Whomever ran your performance assessment didn’t have time to look at this very deeply — or if they did, they didn’t explain it in detail. I can’t really criticize them too much, I’ve had egg on my own face before.

There’s a couple of possibilities about why indexes on your foreign keys might not be used:

  • No queries are being run that join between the parent and child table.
  • Queries are being run, but they don’t like the index because it doesn’t ‘cover’ the query — so they’re doing something else. They could be scanning the base table or using a near-duplicate index.
    • If there is another index that leads on the same keys that is pulling all the weight and covers the foreign key better, the narrow index keyed only on the foreign key columns isn’t adding value.

I would look for the “lesser evil”.

To check if an unused index is really a problem, ask:

  • Is the unused index so large that it takes up significant room in the data file / backups / restores?
  • Does the table have such a high rate of modifications that the index may be a performance problem?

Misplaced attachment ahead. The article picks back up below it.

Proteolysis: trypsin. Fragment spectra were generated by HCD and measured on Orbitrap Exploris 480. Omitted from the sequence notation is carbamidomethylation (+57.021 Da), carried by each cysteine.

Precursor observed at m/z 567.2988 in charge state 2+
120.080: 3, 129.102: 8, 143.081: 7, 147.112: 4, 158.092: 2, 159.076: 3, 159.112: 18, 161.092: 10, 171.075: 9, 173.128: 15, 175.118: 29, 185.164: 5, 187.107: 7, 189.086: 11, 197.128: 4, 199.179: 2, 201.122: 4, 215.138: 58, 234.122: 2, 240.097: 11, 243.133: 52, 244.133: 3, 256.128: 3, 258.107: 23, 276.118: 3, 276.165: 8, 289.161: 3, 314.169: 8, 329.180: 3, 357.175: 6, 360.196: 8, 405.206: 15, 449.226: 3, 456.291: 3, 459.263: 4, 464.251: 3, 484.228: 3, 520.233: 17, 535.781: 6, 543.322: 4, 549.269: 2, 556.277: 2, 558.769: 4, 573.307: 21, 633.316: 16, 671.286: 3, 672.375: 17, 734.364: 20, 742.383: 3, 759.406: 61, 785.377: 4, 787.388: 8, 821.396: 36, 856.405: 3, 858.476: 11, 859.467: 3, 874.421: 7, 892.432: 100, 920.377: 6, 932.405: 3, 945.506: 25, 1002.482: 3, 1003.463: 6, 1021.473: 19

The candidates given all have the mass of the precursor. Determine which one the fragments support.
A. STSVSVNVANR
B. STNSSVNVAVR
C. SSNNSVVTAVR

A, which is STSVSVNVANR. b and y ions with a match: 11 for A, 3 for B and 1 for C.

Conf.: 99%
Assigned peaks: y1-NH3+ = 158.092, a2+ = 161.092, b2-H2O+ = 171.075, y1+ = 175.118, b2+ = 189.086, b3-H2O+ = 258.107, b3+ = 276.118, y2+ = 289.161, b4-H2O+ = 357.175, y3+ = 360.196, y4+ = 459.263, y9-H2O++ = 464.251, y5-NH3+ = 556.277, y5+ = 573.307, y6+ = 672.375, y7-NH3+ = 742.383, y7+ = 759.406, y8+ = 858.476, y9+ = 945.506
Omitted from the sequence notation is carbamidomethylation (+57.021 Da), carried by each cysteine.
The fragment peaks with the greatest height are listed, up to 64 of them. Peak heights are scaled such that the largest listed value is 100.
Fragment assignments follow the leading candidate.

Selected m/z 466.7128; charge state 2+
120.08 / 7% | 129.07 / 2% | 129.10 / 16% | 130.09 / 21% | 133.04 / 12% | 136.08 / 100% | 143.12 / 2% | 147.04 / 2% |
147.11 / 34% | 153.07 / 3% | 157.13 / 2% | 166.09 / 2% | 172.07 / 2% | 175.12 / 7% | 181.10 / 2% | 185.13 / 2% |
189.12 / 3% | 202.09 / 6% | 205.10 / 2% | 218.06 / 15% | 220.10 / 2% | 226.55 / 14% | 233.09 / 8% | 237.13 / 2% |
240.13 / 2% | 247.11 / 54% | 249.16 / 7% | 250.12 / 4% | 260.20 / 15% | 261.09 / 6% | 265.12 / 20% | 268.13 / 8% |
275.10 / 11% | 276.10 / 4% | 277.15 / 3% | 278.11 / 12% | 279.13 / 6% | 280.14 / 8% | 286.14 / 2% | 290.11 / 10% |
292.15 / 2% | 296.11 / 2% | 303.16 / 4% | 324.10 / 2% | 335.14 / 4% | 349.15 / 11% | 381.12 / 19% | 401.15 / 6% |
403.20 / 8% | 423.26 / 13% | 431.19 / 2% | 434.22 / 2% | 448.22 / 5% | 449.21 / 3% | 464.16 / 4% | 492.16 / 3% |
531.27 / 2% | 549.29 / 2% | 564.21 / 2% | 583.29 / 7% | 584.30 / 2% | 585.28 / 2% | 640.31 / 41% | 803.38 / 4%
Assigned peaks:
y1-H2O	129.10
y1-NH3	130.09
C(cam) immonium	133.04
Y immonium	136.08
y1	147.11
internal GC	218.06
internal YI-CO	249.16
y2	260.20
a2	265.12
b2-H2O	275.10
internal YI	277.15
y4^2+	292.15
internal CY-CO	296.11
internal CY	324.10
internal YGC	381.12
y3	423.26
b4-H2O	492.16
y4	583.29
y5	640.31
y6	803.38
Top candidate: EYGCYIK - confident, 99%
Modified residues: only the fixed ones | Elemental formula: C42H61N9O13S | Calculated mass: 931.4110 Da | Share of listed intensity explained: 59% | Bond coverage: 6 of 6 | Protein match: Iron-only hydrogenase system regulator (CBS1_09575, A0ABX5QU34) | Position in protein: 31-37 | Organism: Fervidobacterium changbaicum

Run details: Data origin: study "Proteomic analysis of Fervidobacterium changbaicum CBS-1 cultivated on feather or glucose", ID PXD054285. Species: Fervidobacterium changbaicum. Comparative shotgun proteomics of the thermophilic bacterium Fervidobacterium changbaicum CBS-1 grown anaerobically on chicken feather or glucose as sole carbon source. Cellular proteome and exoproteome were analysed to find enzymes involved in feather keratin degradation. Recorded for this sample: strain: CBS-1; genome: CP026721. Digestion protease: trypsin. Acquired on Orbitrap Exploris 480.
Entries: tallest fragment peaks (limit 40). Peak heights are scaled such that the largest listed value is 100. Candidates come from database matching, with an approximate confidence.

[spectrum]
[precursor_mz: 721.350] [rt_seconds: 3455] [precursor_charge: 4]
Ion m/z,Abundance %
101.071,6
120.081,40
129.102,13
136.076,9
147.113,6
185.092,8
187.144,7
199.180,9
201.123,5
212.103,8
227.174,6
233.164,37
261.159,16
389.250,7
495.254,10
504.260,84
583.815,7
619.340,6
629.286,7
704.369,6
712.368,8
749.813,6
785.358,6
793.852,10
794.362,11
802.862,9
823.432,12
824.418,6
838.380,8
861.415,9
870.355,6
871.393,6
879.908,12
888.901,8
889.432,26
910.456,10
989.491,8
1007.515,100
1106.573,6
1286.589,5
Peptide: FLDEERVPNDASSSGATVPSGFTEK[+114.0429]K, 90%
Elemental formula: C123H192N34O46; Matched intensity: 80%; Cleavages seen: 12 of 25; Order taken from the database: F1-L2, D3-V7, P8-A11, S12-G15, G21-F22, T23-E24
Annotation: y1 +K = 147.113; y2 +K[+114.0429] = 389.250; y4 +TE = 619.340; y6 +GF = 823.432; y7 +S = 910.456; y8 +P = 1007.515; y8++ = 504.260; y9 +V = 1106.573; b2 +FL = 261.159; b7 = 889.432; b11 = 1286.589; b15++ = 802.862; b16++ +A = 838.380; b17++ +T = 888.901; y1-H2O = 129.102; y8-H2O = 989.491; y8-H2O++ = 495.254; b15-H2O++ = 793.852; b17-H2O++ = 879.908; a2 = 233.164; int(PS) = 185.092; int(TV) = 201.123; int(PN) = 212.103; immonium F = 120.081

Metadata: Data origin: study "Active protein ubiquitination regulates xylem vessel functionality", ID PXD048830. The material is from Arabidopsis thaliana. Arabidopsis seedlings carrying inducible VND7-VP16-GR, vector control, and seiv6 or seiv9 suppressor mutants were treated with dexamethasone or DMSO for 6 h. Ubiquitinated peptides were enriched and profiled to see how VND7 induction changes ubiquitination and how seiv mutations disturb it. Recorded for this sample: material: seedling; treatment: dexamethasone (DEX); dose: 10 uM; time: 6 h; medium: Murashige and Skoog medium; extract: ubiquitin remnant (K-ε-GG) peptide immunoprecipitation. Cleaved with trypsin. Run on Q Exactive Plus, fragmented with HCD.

If either of these are a big concern, I’d consider dropping the index on the foreign keys.

However, I would want to monitor it for some time to make sure that there isn’t a workload that really cares about that index which just hasn’t run in a while.

When might you want to not use a simple index on foreign key columns?

There’s always an exception, right?

Here are some examples I can think of when I might not want a simple index on a child key:

  • The foreign key index might help performance significantly if it’s widened to “cover” critical queries. In this case, adding additional key and/or included columns may improve query performance (Fairly common)
  • For tables with very high modifications rates which are performance sensitive, when I know for sure I don’t need to index the foreign keys, they just add overhead and don’t help. You need to be sure you don’t need the foreign key index, or you could run into a major blocking problem because they’re missing, though. (Edge case)
  • When the data in the foreign key columns is very non-selective and it’s a super narrow table, indexing the foreign key may not make a huge performance difference. (Edge case)

I think SQL Server should index foreign keys automatically

I actually think it would be a nice feature for SQL Server to index foreign key columns automatically, as long as it let you specify not to do so, and also let you alter/drop the indexes later.

There’s a fun discussion of this on Greg Low’s blog from 2008 in his post, “Indexing Foreign Keys – Should SQL Server Do that Automatically?”

I feel like this is a “nice to have” feature, but I don’t feel strongly about the SQL Server product team spending time on it. They’ve got other features that I’d like to have more, because in this case I think other features help compensate a bit.